There is a multitude of civil buildings, an expression of the new bourgeois social class and its new demands, such as: moment, town halls, stately palaces, universities, fortresses, bastions, bridges, bell towers or shipyards.
In the 15th century in Italy, mainly in Florence, an important urban culture emerged, so merchants and bankers became protectors of art and ordered buildings for themselves or for the city.
The interest in the recovery of Romanity arose in Italy and then spread to Europe, with the idea of matching the intellectual and artistic achievements of classical antiquity.
The new architecture had to be rationally understandable, formed by planes and spaces organized according to clear
and decipherable numerical proportions. With delimitations and intervals well delineated by the elements of the architectural orders of the Ancient times, but at the same time inviting to the human delight (L. Roth).
Baroque period (17th-18th century)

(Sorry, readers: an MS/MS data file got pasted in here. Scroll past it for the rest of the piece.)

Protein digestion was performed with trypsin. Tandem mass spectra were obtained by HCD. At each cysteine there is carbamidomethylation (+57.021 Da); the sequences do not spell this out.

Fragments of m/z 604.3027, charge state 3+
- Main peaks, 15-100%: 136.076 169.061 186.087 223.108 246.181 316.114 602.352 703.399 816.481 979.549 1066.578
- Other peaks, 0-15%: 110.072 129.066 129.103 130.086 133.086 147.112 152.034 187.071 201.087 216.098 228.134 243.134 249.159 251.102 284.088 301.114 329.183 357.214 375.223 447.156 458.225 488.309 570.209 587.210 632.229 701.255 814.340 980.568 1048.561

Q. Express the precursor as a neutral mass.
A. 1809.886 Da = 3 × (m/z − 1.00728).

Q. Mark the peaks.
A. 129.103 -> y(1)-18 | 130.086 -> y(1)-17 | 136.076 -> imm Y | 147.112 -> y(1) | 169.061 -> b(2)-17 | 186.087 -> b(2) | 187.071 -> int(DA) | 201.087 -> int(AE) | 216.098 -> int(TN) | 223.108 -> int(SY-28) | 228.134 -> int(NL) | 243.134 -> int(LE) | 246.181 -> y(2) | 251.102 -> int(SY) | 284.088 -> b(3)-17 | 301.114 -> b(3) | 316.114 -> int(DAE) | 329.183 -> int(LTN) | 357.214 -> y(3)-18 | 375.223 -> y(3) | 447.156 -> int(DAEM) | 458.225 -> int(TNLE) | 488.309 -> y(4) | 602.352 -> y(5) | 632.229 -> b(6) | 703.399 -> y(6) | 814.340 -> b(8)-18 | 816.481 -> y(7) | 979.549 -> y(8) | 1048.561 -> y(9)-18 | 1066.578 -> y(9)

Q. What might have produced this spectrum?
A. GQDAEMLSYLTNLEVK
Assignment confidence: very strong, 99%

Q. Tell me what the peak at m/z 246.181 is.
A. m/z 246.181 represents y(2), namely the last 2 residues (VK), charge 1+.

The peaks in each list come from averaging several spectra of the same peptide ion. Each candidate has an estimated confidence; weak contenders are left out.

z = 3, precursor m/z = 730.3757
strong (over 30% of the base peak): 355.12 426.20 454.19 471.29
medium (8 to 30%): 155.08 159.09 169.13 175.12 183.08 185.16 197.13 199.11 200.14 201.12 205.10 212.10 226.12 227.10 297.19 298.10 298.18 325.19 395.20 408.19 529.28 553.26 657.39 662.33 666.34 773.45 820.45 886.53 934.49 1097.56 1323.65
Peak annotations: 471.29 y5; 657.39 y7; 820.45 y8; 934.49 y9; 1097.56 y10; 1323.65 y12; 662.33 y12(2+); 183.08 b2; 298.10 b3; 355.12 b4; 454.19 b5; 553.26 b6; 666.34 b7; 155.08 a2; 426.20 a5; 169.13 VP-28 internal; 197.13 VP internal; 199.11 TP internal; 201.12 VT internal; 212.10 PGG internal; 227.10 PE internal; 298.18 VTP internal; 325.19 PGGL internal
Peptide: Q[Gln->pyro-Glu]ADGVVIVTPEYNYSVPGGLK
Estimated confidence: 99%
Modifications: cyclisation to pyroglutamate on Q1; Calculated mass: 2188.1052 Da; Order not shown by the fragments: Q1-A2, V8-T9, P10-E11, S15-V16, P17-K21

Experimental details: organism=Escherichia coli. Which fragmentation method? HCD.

Linked to the monarchy, the aristocracy and the Church. It also shows an interest in the natural environment. Baroque architecture and the subsequent rococo is an effort to obtain the maximum possible effects from the moulded space, the manipulation of light, colour and sensual detail.
The structure took a back seat. The focus was on the visual effect and decoration. The dividing line between reality and illusion is blurred, with decorations that rise towards the sky that frame the scenes. It is an artistic expression in which fantasy, mutability, the multiplication of scenographic effects, asymmetry, the use of lights, water and the movement of space intervene.
Rococo (18th century):
More than a current, Rococo is an artistic fashion born in the French courtly environments. It is distinguished by the frivolity and superficiality of a decorations faithful to themselves, with the aim of surprising and ostentation. The interiors are an ambient plaster shell subtly used to define the space and to manipulate natural lighting, but it hides the structure and detaches itself from it.
Neoclassicism (18th century):
There are several aesthetic approaches in this period. The excavations of Pompeii, Ercolano, Pæstum, Diocletian’s Palace, and the publications of treatises on ancient art begin. Other circumstances converged: the chronicles of the enlightened travellers and the foundation of the first museums.